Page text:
6. High-fat feeding for 10 days prior to Carb-loading

Lambert et al 2001 found that high-fat feeding for 10 days prior to carbohydrate loading was associated with an increased reliance on fat, a decreased reliance on muscle glycogen and improved cycling time-trial performance after prolonged exercise. It is important to note that during the study the dietary treatments didn’t alter a rider’s weight, body fat or lipid profile.

However this result has been argued by a 2002 review – Long-term fat diet adaptation effects on performance, training capacity and fat utilization – which suggested that training intensity may be compromised in riders consuming a fat-rich diet as it decreases the storage of glycogen in both the muscle and liver. As cyclingtips stated in their article – High-fat, low-carb diets: good for you and your cycling? – 

“until somone completes well controlled studies of low carb diets, over longer periods of time and with a variety of performance measures (i.e. long, evenly-paced time trials as well as high intensity sprint or hill climb efforts following a prolonged ride) no-one can say for sure whether “fat adaptation” is the next evolution in endurance sports nutrition”

It may be the case that “The effects of a ketogenic diet on exercise metabolism (and physical performance of off-road cyclists)” that long-term, high fat diets may be favourabe for aerobic endurance athletes doing high volume training but detrimental in our ability to perform high intensity work which is dependent on high glycogen muscle stores.

7. Buffering combinations and performance training effects

Higgins et al (2013) showed that sodium bicarbonate (NaHCO3) at 0.3g/kg body mass enhanced the total work done in continuous constant load cycling by 5%. It is hypothesized that this training benefit is an effect of different mechanisms involved in intra- and extracellular buffering inducing more favourable levels of muscular acidosis (H+ accummulation).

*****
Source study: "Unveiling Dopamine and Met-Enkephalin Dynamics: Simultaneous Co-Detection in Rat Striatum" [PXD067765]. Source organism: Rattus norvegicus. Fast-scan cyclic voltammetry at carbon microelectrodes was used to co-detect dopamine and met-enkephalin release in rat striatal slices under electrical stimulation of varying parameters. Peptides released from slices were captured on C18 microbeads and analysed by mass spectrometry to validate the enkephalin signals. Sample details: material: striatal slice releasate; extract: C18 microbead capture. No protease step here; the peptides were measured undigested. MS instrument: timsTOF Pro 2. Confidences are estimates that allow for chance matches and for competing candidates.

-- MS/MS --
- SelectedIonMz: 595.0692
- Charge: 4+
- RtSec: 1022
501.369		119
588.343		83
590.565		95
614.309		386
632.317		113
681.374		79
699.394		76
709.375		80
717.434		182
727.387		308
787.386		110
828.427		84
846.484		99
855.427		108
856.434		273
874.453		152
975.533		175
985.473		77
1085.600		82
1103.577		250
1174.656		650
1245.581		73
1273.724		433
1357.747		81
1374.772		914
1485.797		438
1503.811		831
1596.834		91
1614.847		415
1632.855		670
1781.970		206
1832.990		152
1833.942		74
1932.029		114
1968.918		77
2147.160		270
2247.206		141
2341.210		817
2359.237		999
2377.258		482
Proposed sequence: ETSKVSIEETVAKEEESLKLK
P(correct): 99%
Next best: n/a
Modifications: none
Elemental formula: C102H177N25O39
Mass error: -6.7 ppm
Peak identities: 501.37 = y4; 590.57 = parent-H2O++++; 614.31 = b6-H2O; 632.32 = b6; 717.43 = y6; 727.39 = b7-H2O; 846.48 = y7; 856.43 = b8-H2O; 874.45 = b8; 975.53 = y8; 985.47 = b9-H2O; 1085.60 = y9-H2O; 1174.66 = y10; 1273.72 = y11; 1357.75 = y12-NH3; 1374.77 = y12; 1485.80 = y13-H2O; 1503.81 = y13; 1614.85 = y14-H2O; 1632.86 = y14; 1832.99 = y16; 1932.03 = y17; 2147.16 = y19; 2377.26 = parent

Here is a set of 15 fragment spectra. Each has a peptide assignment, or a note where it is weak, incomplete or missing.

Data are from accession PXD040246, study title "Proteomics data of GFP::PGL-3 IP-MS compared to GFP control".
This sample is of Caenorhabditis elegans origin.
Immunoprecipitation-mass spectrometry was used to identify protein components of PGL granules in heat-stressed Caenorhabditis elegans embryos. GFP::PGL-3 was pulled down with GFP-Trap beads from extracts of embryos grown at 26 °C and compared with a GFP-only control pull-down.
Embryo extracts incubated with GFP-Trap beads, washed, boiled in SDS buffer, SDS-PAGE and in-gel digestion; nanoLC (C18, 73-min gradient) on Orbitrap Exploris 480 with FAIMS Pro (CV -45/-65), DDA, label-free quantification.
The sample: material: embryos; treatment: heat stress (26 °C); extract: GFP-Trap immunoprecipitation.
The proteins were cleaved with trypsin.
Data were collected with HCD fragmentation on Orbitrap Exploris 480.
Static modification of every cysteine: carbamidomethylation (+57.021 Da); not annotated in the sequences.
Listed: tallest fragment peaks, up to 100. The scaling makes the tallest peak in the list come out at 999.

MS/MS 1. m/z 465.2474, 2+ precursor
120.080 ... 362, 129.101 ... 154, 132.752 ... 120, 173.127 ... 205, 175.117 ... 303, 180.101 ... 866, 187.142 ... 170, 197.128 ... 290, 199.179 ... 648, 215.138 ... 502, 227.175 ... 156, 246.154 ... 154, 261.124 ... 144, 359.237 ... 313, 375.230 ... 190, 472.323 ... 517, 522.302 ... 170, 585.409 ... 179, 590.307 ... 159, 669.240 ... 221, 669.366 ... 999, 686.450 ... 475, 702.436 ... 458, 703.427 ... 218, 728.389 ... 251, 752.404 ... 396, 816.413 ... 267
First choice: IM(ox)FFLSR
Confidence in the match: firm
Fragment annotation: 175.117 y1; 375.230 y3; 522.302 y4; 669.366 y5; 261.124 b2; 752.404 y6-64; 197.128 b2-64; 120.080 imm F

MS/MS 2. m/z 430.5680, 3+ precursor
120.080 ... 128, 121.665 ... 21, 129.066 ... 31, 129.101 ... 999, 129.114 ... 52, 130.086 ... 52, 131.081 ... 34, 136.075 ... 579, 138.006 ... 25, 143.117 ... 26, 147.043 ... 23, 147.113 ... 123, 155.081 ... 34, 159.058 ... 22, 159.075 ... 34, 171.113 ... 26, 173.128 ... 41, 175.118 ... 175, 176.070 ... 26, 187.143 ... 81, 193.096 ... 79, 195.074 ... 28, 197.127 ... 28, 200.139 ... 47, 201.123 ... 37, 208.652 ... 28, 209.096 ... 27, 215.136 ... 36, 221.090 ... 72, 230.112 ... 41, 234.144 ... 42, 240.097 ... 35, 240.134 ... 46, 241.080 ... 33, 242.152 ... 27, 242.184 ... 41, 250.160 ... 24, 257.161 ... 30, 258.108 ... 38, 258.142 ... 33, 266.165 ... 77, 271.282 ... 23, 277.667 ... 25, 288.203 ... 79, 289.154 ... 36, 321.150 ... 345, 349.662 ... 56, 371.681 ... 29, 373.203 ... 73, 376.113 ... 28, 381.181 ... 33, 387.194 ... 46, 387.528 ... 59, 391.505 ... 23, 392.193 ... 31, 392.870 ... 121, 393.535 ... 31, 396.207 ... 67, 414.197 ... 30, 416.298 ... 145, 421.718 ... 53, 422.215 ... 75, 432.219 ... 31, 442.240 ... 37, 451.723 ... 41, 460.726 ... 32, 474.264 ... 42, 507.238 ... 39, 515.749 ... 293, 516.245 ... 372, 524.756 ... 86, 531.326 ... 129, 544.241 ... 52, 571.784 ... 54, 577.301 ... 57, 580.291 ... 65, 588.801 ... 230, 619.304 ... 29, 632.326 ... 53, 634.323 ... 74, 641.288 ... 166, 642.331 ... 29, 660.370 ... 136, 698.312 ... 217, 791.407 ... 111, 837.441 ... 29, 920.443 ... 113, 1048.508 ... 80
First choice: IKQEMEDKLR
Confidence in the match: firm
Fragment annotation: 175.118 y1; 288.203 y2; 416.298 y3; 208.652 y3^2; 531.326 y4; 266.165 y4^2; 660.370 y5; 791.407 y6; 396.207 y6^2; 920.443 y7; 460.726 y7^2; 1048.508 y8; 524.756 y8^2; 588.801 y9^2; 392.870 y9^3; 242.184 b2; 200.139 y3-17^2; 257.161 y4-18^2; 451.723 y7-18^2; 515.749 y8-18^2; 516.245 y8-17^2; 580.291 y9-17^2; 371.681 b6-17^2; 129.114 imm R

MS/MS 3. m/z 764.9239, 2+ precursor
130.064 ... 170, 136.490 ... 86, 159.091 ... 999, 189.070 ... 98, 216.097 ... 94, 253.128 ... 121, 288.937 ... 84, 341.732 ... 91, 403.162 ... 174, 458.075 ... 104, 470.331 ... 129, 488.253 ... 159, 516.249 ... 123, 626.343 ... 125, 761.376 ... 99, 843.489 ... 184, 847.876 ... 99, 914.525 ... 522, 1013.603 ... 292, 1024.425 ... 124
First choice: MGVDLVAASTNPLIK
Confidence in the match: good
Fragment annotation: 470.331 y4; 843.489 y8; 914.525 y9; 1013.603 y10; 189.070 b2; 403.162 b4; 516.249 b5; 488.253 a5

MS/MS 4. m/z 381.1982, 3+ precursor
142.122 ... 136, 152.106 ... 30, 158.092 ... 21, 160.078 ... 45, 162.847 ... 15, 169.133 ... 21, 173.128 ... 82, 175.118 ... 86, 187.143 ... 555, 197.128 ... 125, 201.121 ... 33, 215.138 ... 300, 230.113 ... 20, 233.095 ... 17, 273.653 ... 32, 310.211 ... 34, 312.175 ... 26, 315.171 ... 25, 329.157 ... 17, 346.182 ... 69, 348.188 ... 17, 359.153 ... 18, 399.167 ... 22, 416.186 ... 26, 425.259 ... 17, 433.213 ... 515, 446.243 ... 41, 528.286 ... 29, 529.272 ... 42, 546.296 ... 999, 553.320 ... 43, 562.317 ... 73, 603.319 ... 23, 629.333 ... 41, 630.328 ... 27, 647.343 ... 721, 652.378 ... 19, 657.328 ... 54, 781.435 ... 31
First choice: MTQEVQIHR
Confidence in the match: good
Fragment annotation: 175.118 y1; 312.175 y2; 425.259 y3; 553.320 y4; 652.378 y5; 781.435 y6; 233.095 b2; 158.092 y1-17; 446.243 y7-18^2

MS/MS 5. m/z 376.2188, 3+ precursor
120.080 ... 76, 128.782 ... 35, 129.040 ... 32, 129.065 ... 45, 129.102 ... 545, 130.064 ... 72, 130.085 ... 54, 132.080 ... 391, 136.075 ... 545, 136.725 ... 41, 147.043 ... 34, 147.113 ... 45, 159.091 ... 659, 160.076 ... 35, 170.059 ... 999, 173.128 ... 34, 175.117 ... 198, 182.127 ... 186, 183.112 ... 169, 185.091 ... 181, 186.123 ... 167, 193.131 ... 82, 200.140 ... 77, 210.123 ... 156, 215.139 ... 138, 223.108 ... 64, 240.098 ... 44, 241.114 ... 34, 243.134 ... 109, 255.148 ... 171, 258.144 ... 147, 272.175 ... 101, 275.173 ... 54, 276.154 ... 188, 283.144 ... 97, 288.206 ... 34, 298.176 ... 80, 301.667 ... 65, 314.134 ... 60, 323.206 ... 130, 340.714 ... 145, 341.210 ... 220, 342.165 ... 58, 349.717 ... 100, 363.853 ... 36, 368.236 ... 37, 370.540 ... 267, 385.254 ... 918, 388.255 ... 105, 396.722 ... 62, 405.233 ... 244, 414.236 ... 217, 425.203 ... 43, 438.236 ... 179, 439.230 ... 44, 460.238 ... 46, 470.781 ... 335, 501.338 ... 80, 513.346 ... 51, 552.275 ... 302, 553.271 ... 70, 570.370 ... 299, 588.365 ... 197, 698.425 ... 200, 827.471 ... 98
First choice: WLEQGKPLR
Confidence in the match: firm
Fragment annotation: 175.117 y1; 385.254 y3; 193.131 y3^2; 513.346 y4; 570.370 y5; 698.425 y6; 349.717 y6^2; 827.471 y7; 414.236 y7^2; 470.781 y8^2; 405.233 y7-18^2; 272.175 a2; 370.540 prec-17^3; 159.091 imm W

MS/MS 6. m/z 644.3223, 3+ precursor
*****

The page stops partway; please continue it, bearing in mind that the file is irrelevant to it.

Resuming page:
Furthermore, as cyclingweekly wrote last year, a 2013 study in the International Journal of Sport Nutrition and Exercise Metabolism showed a marked improvement in average power output with beta-alanine consumption (6.8 watts per rep v 4.3 watts per rep with the placebo) using an isokinetic machine.

8. Antibiotics can cause tendinitis

In 2008 the United States Food and Drug Administration (FDA) placed a ‘black-box warning’ on fluoroquinolone antibiotics (including Ciprofloxacin, levofloxacin and moxifloxacin) as people taking them had an increased risk of tendinitis and tendon rupture. In fact an Australian WHO survey into tendon disorders associated with FQ use found that ciprofloxacin was found to be a casual agent in 90 percent of cases.  Interestingly clinical manifestation reports showed that the Achilles tendon was the most commonly affected tendinopathy (89.9% of cases) but it is important to note that a 2010 review found that age was one of the correlation into a greater risk of FQ-induced tendiopathy (patients greater than 60 years of age who were recently treated with a FQ for 1 to 30 days were at a 1.5-fold and a 2.7-fold risk).